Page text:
Chancellor calls the degree an “applied bachelorette” rather than liberal arts bachelor’s degree.
By Kyle R. Cotton
With Alamo College’s direct responsibility of serving San Antonio, the Student Success Committee of the district board approved forwarding to the full board the possibility of becoming the fourth community college in Texas to offer bachelor degrees.
Alamo Colleges would join South Texas College, Brazosport College and Midland College to better serve the business community of San Antonio and the state’s goals.
Fire science, nursing and American Sign Language are the areas under consideration in the Alamo Colleges.
The board will vote on adding the awarding of bachelor degree authorization to the Alamo College’s legislative agenda at the regular board meeting 6 p.m. Dec. 15 at 201 W. Sheridan St.
“You know for some time, we as board members have been hearing that not enough people in the state of Texas are getting a bachelor’s degree,” District 9 trustee James Rindfuss said.
Rindfuss said the state graduates about 22 percent of students with a bachelor’s degree but wants to increase that number to 40 percent.
Rindfuss said the four-year colleges only enroll half the students in the state. Both divisions are at capacity.
“The only way we are ever going to get there is to convince the Legislature that we have to expand the number of colleges that can offer a bachelor’s degree to achieve this 40 percent,” Rindfuss said.
“I realize there are a lot of politics in this, but there shouldn’t be,” he said. “The only way that Florida and in some cases in California convinced their legislature to do this is to offer bachelor degrees that weren’t already offered at the four-year college.”
Rindfuss continued, “At this point in time, our industry partners and businesses could certainly craft degrees that are not out there and get the curriculum prepared with our faculty and we could create new bachelor’s degrees that would probably present better employment opportunities than those that they are getting at the four-year colleges.
Rindfuss noted also the difficulty that students have transferring and having to decide early on where they will go, and said it would be mitigated if the Alamo College’s could offer bachelor degrees.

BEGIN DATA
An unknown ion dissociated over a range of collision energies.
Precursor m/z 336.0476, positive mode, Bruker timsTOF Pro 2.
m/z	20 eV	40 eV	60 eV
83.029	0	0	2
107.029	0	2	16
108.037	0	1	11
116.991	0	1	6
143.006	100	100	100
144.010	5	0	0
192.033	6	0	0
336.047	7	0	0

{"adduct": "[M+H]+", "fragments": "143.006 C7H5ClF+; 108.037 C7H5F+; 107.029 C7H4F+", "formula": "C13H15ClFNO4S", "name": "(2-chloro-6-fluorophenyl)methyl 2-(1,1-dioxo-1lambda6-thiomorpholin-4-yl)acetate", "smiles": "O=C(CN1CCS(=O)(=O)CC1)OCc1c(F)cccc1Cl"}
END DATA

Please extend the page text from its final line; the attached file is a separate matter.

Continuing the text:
He encouraged the committee to endorse a legislative push, noting how much it would help the students and the community.
“It may not happen, but we have got to start somewhere so put your flag in the sand and let’s let them know that we as a board are behind this and we’ve asked our administration to push this forward on the legislative agenda in whatever fashion they can get it done,” Rindfuss said.
Chancellor Bruce Leslie gave background on Senate Bill 414, approved by the Texas Legislature May 22, 2013, which mandated the study conducted by the Texas Higher Education Policy Initiative in partnership with The Rand Corporation.
The study found the potential benefits of bachelor degree programs being expanded to community colleges were a greater ability to help meet regional and statewide workforce needs; the potential for increased student access and degree attainment; greater experience with applied education; and a small, supportive environment for students.
The study recommended three policy options to the Texas Higher Education Coordinating Board for consideration, including expanding authorization of bachelor degree programs to community colleges under specific limitations.
Leslie said the main limitation is not to compete with area universities, stating the Alamo Colleges would award an “applied bachelorette” degree rather than liberal arts.
He said the state is primarily looking at programs with shortages such as nursing, fire science, childcare and American Sign Language and added that each program would have to be submitted and considered individually by THECB once approved by the Legislature.
“There are strong strictures in getting the authority to do it, so it’s not a free for all,” Leslie said.
He said there is strong interest not just by Alamo Colleges but other urban community colleges throughout the state.
“It’s not really a major priority in the state, it’s hard to push because they constricted it so much to the technical fields,” District 5 trustee Roberto Zárate said. “There isn’t a lot of enthusiasm or support, unless it comes from the business community and that’s what we are going to try and do, to see if there is an interest in the business community to help us get these bachelorette plans.”
District 1 trustee Joe Alderate suggested that the board direct the chancellor and his staff to evaluate the business needs of San Antonio.
“I know that Rackspace is hungry for people to work in their industry; how are we addressing that?” Alderate said. “Is there a way to develop more in technology for further employment assistance? There may be other companies who need further assistance.”
Alderate said the Alamo Colleges needs to get the input of the larger companies such as Rackspace, Toyota and Microsoft to help design programs to fill those needs that the four-year colleges cannot.
Alderate asked the chancellor and his staff to find a clear definition of the limitations so that when it goes to legislative agenda, they could do more than simply bachelor degrees in fire science, nursing and American Sign Language.
Rindfuss said, “It seems to me like our business and industry leaders are very interested in graduates that can multitask and that’s where I think our position should lie, creating that multitasking specialty.”
Rindfuss continued, “The four-year colleges haven’t got a clue as to how to do that. They say, ‘you have to get a bachelor’s degree in this, a bachelor’s degree in that, a bachelor’s degree in this in order to achieve what you want to do,’ I don’t believe so and I think we can create a multitask type of degree.”